Digital Camera Buying Guide 2018
So you've decided that you're ready to up your photography game. Maybe your phone photos just aren't cutting it, or maybe you've always wanted to explore photography on a deeper level and watching your kids grow up faster than you can capture has motivated you to take the next step. Whatever your reasons, purchasing a new camera can be overwhelming - there are certainly a lot of really great choices on the market right now and the options grow and change nearly every day with newer and greater technology. What's best for you? What do you really need? I've put together this guide to help you sort through it all. As you're considering what you need/want/can afford, always keep in mind that no matter what camera you're shooting with, having a vision and knowing how to use your camera to its fullest potential are the keys to taking great pictures. You don't need the latest and greatest to take great photos.
To simplify the process a little, I've separated this list into three categories and selected a few recommended cameras from each category.
Consumer - Consumer cameras are generally considered to be entry-level cameras. With these cameras, you won't have some of the features that are more important to professionals, but you'll gain some convenience and obviously this category will be the least expensive of the three. These cameras will be familiar to those who have had “point and shoot” cameras in the past and generally do very well in "auto". They'll have some ability for the photographer to take control, but there are limits on how deeply one can tweak.
Prosumer - These are the mid-range cameras, in both price and features. Cameras in the prosumer level have many more features than the consumer level and are a good option if you can afford to go this route, because they'll give you room to grow into the features. These cameras might be full frame or crop-sensor (only pay attention to that if you're considering going pro), but have a lower megapixel count than the next level up. The thing about megapixels these days is that every camera has more than enough, unless you're planning on printing your images poster-sized or larger.
Professional - Professional cameras will have all of the features available. They're expensive and there's absolutely no need to go this route unless you are in fact, going to become a professional photographer. Even as an active amateur, it's my opinion that you just don't need all of these features to shoot great images, and since I'm trying to reach beginner and intermediate amateurs, I'm not going to delve into pro camera suggestions.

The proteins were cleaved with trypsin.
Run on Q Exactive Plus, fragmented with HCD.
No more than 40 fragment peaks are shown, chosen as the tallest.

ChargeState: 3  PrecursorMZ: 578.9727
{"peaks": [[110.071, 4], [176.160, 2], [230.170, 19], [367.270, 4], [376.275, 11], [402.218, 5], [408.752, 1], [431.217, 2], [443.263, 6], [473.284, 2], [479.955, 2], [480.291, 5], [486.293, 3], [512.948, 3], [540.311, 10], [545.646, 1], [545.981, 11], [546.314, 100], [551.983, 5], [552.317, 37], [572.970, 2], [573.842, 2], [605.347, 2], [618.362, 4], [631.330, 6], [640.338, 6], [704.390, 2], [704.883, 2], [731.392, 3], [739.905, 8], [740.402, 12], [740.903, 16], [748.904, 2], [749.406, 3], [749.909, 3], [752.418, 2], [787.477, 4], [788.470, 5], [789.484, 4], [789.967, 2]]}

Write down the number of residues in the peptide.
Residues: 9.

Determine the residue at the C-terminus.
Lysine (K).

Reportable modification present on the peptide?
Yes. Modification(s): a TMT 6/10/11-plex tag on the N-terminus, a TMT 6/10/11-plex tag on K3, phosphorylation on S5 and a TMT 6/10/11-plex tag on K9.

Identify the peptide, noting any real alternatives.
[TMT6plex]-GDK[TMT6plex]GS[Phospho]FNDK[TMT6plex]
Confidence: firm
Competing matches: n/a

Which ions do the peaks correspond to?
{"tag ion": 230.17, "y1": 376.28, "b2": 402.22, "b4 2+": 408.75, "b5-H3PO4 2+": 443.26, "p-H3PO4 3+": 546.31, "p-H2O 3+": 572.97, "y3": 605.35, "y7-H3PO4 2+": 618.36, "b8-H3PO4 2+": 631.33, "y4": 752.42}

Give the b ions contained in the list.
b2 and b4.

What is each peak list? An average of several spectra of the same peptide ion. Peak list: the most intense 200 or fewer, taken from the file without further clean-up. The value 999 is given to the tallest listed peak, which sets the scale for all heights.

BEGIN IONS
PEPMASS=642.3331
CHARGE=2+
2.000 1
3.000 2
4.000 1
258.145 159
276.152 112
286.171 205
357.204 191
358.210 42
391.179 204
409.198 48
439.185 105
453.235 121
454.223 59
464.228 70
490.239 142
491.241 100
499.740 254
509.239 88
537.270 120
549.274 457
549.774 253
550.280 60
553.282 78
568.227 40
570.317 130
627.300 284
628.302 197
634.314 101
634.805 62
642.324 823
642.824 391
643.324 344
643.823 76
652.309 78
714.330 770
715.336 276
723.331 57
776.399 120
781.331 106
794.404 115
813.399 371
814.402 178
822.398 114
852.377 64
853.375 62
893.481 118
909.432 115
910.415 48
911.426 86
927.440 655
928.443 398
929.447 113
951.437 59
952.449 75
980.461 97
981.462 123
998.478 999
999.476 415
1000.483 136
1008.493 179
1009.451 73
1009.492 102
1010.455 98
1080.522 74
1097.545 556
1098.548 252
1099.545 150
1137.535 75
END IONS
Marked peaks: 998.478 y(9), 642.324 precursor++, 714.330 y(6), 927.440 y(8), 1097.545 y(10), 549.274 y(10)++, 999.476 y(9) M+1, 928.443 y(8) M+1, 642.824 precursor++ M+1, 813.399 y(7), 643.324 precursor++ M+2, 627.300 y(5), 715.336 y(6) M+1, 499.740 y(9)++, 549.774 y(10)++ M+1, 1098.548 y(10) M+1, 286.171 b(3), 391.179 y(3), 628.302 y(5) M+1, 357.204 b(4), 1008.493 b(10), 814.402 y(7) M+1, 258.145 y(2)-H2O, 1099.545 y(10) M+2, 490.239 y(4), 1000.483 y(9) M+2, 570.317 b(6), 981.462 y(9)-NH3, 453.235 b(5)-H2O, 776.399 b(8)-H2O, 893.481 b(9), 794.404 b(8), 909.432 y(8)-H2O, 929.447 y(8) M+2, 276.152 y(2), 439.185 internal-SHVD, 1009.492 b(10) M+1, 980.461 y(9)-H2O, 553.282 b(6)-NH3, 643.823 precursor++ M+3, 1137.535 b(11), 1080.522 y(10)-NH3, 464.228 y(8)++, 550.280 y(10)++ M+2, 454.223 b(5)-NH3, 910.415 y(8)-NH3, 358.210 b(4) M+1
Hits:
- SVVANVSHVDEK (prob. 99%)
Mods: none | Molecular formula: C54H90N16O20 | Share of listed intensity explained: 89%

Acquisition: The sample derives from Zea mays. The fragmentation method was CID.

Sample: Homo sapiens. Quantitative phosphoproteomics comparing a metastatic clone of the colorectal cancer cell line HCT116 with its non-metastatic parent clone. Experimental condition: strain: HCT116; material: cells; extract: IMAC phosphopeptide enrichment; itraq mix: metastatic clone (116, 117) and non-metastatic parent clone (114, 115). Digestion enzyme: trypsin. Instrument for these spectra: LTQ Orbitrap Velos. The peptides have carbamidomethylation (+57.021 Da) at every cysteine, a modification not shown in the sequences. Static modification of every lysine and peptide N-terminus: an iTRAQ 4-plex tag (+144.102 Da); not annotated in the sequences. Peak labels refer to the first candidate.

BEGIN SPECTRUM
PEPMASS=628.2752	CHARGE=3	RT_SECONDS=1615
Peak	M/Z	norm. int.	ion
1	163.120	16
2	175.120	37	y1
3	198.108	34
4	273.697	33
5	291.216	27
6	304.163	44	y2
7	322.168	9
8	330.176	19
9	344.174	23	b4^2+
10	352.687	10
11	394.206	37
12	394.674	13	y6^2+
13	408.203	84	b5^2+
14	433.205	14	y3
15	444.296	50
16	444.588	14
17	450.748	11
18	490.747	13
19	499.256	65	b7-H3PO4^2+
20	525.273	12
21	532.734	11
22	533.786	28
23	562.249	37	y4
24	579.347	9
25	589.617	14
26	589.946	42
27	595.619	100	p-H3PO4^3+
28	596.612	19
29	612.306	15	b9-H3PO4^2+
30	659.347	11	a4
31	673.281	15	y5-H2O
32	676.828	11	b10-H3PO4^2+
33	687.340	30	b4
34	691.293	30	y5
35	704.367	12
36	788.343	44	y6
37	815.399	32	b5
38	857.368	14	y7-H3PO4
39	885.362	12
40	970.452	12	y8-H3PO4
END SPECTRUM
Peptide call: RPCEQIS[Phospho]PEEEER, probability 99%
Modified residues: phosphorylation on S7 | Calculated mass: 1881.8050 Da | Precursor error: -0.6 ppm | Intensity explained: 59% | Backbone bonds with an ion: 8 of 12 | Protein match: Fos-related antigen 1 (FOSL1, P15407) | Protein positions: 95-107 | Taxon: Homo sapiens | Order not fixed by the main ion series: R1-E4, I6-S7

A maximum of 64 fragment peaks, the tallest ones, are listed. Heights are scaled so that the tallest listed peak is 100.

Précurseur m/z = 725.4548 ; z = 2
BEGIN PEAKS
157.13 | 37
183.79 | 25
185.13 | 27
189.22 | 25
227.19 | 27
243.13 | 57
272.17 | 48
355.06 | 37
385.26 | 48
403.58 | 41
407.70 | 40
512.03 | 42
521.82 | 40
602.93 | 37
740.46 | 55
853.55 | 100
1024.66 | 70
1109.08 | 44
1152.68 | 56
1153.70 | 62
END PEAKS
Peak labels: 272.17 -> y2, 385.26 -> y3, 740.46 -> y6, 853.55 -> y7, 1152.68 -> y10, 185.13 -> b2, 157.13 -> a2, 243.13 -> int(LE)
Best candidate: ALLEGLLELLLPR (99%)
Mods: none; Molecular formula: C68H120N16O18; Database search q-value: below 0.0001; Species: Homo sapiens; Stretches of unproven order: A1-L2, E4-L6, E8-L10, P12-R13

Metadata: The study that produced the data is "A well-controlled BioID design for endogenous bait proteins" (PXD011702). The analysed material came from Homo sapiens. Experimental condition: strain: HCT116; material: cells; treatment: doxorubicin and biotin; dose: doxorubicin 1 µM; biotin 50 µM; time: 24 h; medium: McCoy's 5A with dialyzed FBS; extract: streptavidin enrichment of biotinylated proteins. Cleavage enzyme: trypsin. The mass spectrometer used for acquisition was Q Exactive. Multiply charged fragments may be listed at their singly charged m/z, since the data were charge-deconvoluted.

Consumer Camera Suggestions
Canon Rebel T7i $749 - Nowadays, consumer cameras are almost synonymous with the Canon Rebel line. Rebels are a great place to start with shooting DSLR. You'll get a lot for your money and some really great features. My first DSLR was a Rebel.
- 24.2 Megapixel CMOS (APS-C) sensor. (Crop sensor)
- Built-in Wi-Fi, NFC and Bluetooth.
- High-Speed continuous shooting at up to 6.0 fps.
- Creative filters built into the software.
- Vari-Angle Touch Screen LCD.
Sony Alpha a6000 $498 - Sony mirrorless cameras have a huge following, and for good reason. Mirrorless cameras are lighter and smaller than DSLRs and all the major players continue to make improvements. Many pros are leaving their DSLRs behind and going mirrorless all the way. The Sony Alpha line of cameras is a great option. The a6000 has been around for a few years, because it's a great little workhorse. Currently priced below $500 with a 16-50mm Power Zoom Lens you get a lot for your money with this combo. This is a great option for someone who wants to be able to take their camera with them everywhere without having to carry a gigantic camera bag.
- 24 MP APS-C CMOS sensor and Focus Sensitivity Range :EV 0 to EV 20 (at ISO 100 equivalent with F2.8 lens attached).
- ISO 100-25600 (expandable to 51200).
- Hybrid AF with 179-point focal plane phase-detection and 25 contrast detect points.
- Up to 11 FPS continuous shooting.
- 3-inch tilting LCD with 921,000 dots.
- OLED electronic viewfinder with 100% coverage and 1.4 million dots.
Prosumer Cameras Suggestions
Nikon D7200 $1000 - If you want to step up to the prosumer range, Nikon’s D7200 is a great camera. Image quality with this camera is pretty close to professional while priced more moderately. Nikon calls the D7200 the “the star of Nikon's DX-format line-up” and I don't disagree. You'll get many more features than with a consumer body, and if you’re looking to upgrade from something more low-level (like the Nikon D3400), the D7200 might be the perfect fit!
- 24.2 MP DX-format CMOS image sensor.
- No Optical Low-Pass Filter (OLPF).
- 51 point autofocus system.
- 6 frames per second (fps) shooting capacity.
- EXPEED 4 image processing; ISO Sensitivity: ISO 100 - 25,600.Lens mount: Nikon F mount, (with AF coupling and AF contacts).
- Built in Wi-Fi and Near Field Communication (NFC) for instant sharing.
Canon 6D mark ii $1700 - If you're a Canon shooter, maybe looking to upgrade from a consumer level Canon, the 6D Mark II is a good choice. This camera does boast a full-frame sensor, but remember what I said earlier - unless you're going pro, please don't pay that too much mind. That being said, The 6D Mark II has many other features that make it worth the money.
- 26.2 Megapixel Full-frame CMOS Sensor.
- Optical Viewfinder with a 45-point All Cross-type AF System.
- Dual Pixel CMOS AF with Phase-detection & Full HD 60p.
- DIGIC 7 Image Processor, ISO 100-40000.
- Vary-angle Touch Screen, 3.0-inch LCD.